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Alcohol Guidelines & Mental Health

The Revised Limits for Alcohol

Alcohol & Mental Health

Research shows that up to 50% of suicides are associated with the presence of alcohol.

Irish records suggest that alcohol was involved in almost half of male deliberate self-harm episodes, and in 39% of female deliberate self-harm episodes in 2003.

A study published in 2011, found that alcohol actually had a much larger impact on suicide rates than unemployment.

The Revised Alcohol Guidelines

The Irish guidelines regarding alcohol consumption were reduced in July of last year, surprisingly without any major national media campaign.  

 

The Department of Health reduced the maximum recommended intake;

for men from 21 to 17 units per week 

for women, it was reduced from 14 to 11 units per week. 

 

These new changes form part of the healthy eating guidelines from the revised food pyramid. 

 

What counts as 1 “unit” of alcohol?

½ pint of beer, lager or cider (175 calories)

A single pub measure of spirits (75 calories)

A small 100ml glass of wine (85 calories)

 

For better health and weight management, both men and women should aim to consume less than the new reduced guidelines. 

 

So why have the limits been reduced in Ireland? 

Alcoholic drinks are essentially liquid calories and if consumed to excess without adequate physical activity, it can contribute to worsening our obesity problem; 70% of men, over 50% of women and 25% of children are now overweight or obese.  

 

The recently published results from the European Prospective Investigation into Cancer and Nutrition (EPIC Study) found that approx. 1 of 10 cancers in men and 1 of 33 cancers in women can be directly attributed to excessive alcohol consumption.   The types of cancers which are directly related to alcohol intake include mouth, oesophagus, liver, colorectal, and breast cancer in women.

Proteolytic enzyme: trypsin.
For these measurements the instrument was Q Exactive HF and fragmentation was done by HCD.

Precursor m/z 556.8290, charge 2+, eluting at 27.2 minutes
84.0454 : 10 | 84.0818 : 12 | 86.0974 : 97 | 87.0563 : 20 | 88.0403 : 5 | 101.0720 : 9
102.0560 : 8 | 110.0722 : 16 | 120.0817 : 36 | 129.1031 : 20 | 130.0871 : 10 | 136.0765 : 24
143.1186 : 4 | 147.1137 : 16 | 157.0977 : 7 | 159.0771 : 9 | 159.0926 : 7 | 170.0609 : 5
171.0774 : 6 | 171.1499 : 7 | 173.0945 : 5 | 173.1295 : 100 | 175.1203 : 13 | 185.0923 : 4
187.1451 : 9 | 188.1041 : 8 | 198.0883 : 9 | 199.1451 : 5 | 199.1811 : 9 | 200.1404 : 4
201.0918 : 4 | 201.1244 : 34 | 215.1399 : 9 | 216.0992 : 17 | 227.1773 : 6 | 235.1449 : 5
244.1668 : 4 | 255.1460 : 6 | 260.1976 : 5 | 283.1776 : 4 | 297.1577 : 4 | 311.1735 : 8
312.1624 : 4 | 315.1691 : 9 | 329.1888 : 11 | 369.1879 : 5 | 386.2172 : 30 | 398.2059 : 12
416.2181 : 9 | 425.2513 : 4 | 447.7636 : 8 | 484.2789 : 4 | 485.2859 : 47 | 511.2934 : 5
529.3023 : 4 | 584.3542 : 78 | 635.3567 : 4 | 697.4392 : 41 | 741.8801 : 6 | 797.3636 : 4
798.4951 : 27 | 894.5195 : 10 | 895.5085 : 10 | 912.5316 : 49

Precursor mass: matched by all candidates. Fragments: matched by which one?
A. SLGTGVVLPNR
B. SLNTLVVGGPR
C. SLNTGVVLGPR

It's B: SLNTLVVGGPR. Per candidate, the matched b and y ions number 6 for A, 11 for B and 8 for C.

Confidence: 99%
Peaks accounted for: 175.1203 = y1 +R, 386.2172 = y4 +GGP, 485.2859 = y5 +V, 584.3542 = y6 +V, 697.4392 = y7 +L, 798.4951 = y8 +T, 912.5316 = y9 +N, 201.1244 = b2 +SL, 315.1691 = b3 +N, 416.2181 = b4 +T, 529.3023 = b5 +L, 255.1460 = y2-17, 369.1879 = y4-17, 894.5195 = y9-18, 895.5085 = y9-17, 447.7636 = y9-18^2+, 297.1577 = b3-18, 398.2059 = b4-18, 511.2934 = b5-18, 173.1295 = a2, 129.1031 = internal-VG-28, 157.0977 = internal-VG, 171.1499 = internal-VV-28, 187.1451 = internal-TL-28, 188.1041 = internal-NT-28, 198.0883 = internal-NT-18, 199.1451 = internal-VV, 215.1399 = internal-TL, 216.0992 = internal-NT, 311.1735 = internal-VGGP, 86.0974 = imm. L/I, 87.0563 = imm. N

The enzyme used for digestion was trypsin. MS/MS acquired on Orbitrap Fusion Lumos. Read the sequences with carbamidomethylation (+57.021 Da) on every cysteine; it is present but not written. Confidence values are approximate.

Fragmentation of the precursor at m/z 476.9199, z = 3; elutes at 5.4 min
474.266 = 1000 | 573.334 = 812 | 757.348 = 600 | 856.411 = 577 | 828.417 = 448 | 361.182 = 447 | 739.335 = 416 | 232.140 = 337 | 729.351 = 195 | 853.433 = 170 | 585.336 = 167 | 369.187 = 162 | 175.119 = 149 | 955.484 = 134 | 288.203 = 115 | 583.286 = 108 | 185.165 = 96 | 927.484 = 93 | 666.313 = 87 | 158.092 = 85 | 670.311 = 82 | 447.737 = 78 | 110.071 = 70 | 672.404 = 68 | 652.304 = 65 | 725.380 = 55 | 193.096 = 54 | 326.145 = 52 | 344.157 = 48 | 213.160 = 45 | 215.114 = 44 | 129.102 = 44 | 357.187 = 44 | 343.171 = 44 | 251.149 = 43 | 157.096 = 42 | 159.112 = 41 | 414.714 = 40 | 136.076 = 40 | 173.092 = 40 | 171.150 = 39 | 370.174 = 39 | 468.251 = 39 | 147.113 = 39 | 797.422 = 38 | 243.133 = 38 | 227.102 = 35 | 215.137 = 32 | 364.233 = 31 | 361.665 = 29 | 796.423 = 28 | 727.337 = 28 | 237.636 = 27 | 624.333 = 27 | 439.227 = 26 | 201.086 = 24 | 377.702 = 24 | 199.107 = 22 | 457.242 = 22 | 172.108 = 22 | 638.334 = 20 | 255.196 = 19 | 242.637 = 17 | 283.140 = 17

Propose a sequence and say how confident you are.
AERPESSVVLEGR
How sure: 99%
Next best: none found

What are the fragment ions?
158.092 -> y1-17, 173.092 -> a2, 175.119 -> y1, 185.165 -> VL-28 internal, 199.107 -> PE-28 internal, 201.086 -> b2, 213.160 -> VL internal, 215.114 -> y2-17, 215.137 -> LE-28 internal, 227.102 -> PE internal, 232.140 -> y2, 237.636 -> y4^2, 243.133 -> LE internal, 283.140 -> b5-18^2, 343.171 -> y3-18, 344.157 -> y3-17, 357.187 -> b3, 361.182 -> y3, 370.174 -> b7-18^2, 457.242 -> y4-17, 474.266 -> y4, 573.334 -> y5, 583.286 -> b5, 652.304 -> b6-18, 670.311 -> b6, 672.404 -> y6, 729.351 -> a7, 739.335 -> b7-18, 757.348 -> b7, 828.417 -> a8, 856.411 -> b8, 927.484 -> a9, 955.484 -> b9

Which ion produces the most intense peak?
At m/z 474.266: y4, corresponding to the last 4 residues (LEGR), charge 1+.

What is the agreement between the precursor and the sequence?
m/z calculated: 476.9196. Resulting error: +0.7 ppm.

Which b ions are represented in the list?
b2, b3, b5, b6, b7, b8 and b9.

In addition, alcoholic liver disease is unfortunately on the rise, particularly amongst those aged 18-35 years.

 

 

 

To the vinyards….

There is growing evidence that red wine consumed in moderation may help protect against some cancers and heart disease.   It is likely that the health benefits of wine are related to the non-alcoholic components rather than the alcohol itself.  Numerous studies have found that red wine contains antioxidant compounds e.g. gallic acid and catechins which help to prevent cell damage. Remember to take it easy on the vino though, as 1 bottle usually contains 8 units of alcohol!

 

Take Home Messages;

If you enjoy a glass of wine with your favourite TV programme or a few drinks whilst socialising at the weekend then by all means continue to do so! 

The key is to monitor your alcohol consumption over 2-4 weeks and ensure that you are staying within the new alcohol limits and taking at least two alcohol free days each week. 

If you are taking certain types of medications for altered mood, anxiety or depression, it is often best to avoid alcohol completely as alcohol can affect the metabolism and effectiveness of such medications.

Written by Ellen Roche
Consultant Dietitian & Clinical Nutritionist
www.nutrivive.ie

 

References:

www.alcoholireland.ie

Pope, K. & Vasquez, M.J.T. (2007). Responding to suicidal risk. In K. S. Pope & M. J.T. Vasquez (Eds.) Ethics in Psychotherapy and counselling: A practical guide.  John Wiley, Publishers.

National Office for Suicide Prevention (NOSP) (2005). Reach out: National strategy for action on suicide prevention 2005–2014. Dublin: Health Service Executive.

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